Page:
As I stated above, I used simple linens and cotton for the fabrics. Just having the tunic and vest color is a tad different than the other. I completed the tunic using the McCalls pattern and added my own details like the striped pattern around the neckline. Those are just top stitched ribbons layered on each other. I ultimately ended up removing the zipper and just having it open. Worked better for the neckline.
Now the vest. The details I added into my vest are some of my favorite parts of the entire outfit. The best part of that is it was pretty simple just time-consuming. Following the pattern from McCalls and then altering to my size, I then chose an X shaped embroidery stitch on my Bernina sewing machine. With about 4 different blue colored threads, I stitched vertical line after vertical line alternating the different blue colors. Take a look.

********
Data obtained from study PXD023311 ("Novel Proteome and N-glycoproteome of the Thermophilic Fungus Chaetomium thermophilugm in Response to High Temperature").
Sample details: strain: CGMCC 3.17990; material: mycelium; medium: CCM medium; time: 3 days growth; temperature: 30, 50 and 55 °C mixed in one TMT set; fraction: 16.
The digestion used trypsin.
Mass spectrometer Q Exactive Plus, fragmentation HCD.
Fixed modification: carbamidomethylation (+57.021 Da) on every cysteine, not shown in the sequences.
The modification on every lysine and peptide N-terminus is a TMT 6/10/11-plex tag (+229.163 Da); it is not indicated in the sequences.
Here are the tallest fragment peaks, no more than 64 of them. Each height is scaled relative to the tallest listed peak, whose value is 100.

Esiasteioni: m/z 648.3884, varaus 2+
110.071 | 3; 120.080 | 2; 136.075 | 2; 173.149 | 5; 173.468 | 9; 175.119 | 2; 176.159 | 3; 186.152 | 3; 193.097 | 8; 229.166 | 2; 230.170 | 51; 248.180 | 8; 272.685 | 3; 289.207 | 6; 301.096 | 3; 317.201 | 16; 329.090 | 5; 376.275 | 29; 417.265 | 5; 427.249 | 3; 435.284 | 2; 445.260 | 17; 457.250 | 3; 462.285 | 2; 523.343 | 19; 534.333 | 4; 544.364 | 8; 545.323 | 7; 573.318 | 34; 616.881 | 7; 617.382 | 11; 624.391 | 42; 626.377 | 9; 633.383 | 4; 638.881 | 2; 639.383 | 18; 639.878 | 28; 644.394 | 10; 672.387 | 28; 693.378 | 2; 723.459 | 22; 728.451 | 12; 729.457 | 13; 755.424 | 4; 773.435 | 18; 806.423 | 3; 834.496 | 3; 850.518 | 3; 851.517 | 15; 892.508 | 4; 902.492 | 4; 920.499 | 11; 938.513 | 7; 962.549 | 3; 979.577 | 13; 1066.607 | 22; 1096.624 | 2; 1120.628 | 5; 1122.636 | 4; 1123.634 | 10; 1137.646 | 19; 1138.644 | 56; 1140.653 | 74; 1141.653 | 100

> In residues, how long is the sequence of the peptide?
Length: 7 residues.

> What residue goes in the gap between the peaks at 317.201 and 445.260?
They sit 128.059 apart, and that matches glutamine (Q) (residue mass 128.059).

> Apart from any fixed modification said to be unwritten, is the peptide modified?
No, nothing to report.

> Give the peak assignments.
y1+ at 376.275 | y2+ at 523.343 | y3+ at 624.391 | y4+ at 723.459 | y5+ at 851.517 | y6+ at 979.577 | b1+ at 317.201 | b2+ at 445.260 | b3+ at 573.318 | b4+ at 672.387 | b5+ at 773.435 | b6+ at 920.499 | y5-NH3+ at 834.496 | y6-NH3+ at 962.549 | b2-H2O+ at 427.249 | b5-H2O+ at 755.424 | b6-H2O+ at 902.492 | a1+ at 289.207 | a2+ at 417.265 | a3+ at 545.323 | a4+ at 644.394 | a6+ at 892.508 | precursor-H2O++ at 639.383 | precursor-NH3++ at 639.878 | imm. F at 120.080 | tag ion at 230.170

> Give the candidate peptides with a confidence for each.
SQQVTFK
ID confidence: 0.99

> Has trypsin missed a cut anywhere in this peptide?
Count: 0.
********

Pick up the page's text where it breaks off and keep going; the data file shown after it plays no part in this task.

Neat! The last thing I added to the vest was to the shoulders. I wanted a sharp shoulder with a bit of padding but not a lot. So I grabbed the super structure foam that I spoke about above, cut a should pad shape and ironed it on. Then ran some more vertical stitches through to give it a quilted look. Loved it! To finish out the vest, I added random ribbons and selvage edges of fabrics to the armhole edges. Turned out great!
OK! Almost done. The waist cincher corset was simple.
I just used McCall’s 7555 Yaya Han underbust corset. I altered it to what I needed but it worked just fine. Used some heavy black cotton fabric.